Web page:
Sometime in the next few days I plan to visit Anand, the epicenter of India’s ‘White Revolution’ in the 1970s,80s and beyond. The town, which is less than an hour’s drive from Ahmedabad at twice the prescribed speed limits on the expressway, pioneered milk cooperatives and played a leading role in turning India into a top milk producing nation.
However, my visit has nothing to do with milk.In recent years, Anand has become the world capital of surrogate mothers. Young women in Anand and surrounding areas rent out their wombs to infertile couples from around the world for a fee. Think of their wombs as high-end boutique hotels where life-building materials from the infertile couples lodge in great comfort to eventually produce babies. Babies are checked out after a nine-month paid incubation. Infertile couples get their babies and womb boutique hotel operators their money.
I make surrogacy sound like a matter of guilt-free business transaction which is also totally devoid of any moral complexities. Not having visited the town and not having spoken to those involved in surrogacy, it is probably premature to make a final pronouncement. However, I am not getting the moral complexity part of the rising debate over surrogacy. Why is there no moral debate over a techie renting out his or her coding skills? Or for that matter any professionals leveraging whatever skills, natural or acquired, they possess. If a woman wants to make her uterus work for her financially, what is so morally complex about it?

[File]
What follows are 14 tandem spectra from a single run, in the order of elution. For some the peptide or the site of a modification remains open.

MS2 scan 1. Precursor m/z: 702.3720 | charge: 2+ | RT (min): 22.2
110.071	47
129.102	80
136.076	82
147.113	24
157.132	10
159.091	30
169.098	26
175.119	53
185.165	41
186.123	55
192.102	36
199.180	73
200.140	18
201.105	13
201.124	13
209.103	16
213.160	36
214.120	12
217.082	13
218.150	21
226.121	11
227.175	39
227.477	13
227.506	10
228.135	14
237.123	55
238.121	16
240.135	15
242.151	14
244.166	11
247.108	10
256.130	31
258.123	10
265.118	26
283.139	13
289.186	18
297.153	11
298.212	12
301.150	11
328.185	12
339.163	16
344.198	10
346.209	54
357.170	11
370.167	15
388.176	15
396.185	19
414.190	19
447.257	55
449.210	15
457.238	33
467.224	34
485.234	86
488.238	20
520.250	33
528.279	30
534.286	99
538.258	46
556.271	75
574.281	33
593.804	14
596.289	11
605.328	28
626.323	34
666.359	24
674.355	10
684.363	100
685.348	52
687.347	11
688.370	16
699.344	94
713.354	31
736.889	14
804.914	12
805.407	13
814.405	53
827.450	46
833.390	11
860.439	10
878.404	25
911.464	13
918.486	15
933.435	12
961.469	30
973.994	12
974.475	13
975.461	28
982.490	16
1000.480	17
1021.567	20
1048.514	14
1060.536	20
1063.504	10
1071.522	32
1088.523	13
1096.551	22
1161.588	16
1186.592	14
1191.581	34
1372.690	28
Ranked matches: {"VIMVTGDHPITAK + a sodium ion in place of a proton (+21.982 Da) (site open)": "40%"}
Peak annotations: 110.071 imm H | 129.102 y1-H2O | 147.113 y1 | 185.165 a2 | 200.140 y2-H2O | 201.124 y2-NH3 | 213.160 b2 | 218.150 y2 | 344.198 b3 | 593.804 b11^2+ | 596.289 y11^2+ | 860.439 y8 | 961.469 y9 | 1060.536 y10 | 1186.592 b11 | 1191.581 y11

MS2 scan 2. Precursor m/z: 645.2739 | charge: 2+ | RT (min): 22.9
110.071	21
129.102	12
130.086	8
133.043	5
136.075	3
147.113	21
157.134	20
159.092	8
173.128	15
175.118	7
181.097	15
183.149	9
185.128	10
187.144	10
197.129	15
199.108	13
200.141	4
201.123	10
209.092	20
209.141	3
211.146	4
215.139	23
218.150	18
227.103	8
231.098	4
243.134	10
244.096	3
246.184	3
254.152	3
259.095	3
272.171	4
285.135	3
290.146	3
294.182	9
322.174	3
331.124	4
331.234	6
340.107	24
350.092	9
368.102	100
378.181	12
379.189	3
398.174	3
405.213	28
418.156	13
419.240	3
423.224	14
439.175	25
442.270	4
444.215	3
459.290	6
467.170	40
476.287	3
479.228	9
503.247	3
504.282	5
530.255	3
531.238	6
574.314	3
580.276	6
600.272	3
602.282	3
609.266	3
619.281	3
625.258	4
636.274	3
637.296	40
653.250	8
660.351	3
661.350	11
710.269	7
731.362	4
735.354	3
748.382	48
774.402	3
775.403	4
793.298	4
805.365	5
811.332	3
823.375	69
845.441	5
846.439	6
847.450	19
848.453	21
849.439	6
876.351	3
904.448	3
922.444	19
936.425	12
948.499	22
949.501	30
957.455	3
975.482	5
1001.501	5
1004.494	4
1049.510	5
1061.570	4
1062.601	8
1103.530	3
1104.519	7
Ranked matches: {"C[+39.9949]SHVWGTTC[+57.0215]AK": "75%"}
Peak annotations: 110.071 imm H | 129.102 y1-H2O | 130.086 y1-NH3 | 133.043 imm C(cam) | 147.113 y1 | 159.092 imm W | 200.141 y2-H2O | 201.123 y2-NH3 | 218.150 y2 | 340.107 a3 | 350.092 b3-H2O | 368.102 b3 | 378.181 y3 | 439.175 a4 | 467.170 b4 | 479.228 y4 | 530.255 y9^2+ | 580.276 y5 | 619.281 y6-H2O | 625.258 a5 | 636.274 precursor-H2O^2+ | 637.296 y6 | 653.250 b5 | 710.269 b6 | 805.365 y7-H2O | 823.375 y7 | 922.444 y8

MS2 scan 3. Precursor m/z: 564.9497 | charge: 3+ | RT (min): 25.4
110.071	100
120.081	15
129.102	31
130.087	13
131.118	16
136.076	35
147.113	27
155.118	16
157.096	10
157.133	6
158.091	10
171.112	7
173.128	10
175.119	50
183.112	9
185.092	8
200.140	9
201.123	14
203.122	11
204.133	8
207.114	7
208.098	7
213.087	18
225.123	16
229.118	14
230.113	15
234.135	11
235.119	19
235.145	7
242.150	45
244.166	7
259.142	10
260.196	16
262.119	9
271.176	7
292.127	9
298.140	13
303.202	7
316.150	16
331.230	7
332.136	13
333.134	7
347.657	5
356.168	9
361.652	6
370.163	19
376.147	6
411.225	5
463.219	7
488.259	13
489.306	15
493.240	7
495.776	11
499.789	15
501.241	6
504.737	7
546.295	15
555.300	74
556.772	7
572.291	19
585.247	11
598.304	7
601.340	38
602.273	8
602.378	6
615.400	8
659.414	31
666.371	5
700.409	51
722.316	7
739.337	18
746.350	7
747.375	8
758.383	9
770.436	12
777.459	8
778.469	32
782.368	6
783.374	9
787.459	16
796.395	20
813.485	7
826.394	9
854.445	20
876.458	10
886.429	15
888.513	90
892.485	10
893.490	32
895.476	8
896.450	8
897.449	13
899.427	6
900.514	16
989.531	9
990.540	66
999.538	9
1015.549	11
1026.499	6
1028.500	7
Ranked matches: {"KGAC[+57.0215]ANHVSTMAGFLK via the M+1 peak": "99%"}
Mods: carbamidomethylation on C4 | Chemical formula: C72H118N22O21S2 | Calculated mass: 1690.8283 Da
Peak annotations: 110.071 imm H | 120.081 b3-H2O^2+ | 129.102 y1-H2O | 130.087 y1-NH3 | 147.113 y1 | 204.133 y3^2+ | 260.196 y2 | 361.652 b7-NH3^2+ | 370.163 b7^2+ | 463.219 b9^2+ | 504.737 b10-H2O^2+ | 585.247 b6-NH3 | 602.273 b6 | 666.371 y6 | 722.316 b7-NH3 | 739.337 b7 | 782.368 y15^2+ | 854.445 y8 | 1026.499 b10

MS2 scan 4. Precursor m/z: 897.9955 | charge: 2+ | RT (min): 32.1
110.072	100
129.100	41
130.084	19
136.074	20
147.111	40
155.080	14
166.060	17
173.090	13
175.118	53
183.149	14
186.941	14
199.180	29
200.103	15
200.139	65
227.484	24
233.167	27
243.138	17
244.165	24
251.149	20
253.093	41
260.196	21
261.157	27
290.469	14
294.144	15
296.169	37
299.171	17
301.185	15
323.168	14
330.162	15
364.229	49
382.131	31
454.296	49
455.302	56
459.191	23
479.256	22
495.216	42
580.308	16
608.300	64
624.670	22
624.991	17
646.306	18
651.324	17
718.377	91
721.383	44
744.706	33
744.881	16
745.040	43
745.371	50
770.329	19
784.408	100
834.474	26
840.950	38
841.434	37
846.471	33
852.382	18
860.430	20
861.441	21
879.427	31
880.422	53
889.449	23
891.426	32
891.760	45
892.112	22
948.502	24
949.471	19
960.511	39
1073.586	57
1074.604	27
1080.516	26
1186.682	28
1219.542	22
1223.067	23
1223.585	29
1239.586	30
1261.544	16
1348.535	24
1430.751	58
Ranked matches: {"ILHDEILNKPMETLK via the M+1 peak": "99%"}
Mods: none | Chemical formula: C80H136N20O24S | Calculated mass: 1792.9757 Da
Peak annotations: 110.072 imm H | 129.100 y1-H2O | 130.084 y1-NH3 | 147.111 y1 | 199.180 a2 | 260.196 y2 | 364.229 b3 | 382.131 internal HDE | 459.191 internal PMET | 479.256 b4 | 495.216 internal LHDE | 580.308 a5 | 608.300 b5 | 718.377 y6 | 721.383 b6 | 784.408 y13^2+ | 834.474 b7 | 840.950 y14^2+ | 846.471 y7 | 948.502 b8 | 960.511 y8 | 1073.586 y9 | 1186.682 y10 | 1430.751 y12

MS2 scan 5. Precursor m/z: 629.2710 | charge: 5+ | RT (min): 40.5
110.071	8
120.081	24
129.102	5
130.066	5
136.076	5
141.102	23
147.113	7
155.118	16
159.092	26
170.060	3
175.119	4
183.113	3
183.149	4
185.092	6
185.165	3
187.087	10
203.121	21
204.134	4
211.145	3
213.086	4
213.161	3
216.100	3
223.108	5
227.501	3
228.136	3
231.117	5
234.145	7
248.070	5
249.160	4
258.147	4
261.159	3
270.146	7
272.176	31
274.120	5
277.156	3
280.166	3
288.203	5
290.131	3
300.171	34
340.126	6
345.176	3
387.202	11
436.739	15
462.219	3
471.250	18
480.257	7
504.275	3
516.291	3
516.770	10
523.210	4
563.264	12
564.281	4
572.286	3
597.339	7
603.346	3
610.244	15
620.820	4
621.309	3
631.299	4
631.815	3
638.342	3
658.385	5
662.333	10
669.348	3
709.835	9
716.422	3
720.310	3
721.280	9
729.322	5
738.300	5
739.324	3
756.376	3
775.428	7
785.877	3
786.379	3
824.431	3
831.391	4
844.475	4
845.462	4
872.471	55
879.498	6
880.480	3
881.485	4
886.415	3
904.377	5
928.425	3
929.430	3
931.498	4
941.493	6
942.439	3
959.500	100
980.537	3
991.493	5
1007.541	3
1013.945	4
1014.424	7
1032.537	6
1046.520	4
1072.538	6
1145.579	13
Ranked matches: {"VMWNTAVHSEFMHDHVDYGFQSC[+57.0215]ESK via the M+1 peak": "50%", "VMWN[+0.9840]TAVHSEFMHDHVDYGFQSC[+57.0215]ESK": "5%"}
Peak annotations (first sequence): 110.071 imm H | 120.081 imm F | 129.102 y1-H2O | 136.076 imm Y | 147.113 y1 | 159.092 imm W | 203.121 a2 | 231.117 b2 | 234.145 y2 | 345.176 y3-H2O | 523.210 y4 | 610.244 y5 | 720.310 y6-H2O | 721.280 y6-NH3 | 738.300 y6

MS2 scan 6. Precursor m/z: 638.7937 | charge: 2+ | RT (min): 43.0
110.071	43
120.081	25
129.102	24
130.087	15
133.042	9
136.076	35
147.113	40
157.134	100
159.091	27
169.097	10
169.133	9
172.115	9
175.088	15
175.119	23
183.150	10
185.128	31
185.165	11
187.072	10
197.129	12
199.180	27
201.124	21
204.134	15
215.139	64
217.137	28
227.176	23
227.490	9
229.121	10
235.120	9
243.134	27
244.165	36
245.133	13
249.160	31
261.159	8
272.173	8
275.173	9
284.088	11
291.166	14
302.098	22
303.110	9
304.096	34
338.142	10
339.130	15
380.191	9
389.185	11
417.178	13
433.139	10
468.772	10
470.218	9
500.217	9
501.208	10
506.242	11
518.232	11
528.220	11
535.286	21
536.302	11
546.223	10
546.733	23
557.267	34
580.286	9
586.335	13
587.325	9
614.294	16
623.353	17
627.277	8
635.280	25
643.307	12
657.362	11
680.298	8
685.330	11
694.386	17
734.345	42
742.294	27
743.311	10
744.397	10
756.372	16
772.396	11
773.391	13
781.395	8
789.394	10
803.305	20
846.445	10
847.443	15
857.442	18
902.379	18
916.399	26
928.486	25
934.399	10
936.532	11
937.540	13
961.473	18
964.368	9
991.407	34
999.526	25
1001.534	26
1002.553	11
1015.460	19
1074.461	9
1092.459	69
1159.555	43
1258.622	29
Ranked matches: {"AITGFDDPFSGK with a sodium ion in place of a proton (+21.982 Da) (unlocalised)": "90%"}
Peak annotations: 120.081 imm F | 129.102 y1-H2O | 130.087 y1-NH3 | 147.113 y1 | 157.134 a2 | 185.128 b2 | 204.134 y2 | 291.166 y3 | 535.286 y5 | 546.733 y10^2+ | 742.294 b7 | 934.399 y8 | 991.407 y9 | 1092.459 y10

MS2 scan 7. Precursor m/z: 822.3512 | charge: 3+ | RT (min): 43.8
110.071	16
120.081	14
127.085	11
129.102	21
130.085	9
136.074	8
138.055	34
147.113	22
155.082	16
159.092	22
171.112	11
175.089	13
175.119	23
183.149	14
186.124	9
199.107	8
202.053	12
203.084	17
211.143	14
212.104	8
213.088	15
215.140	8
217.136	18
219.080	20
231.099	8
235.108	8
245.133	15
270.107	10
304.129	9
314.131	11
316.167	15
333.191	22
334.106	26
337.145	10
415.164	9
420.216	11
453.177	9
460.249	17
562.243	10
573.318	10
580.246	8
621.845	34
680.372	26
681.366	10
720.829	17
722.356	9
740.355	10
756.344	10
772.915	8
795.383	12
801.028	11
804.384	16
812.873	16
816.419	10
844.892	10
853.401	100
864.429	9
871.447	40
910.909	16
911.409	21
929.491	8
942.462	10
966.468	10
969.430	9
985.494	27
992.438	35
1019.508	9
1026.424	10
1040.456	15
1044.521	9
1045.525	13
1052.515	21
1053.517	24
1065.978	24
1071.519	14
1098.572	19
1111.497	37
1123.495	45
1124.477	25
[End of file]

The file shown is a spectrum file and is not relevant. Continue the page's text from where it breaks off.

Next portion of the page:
I shall dwell on a range of issues once I have visited Anand and spoken to all the stakeholders. On the face of it though I see now downside to this, certainly no moral downside to it. Surrogacy is not a moral question as long as it is done out of personal choice.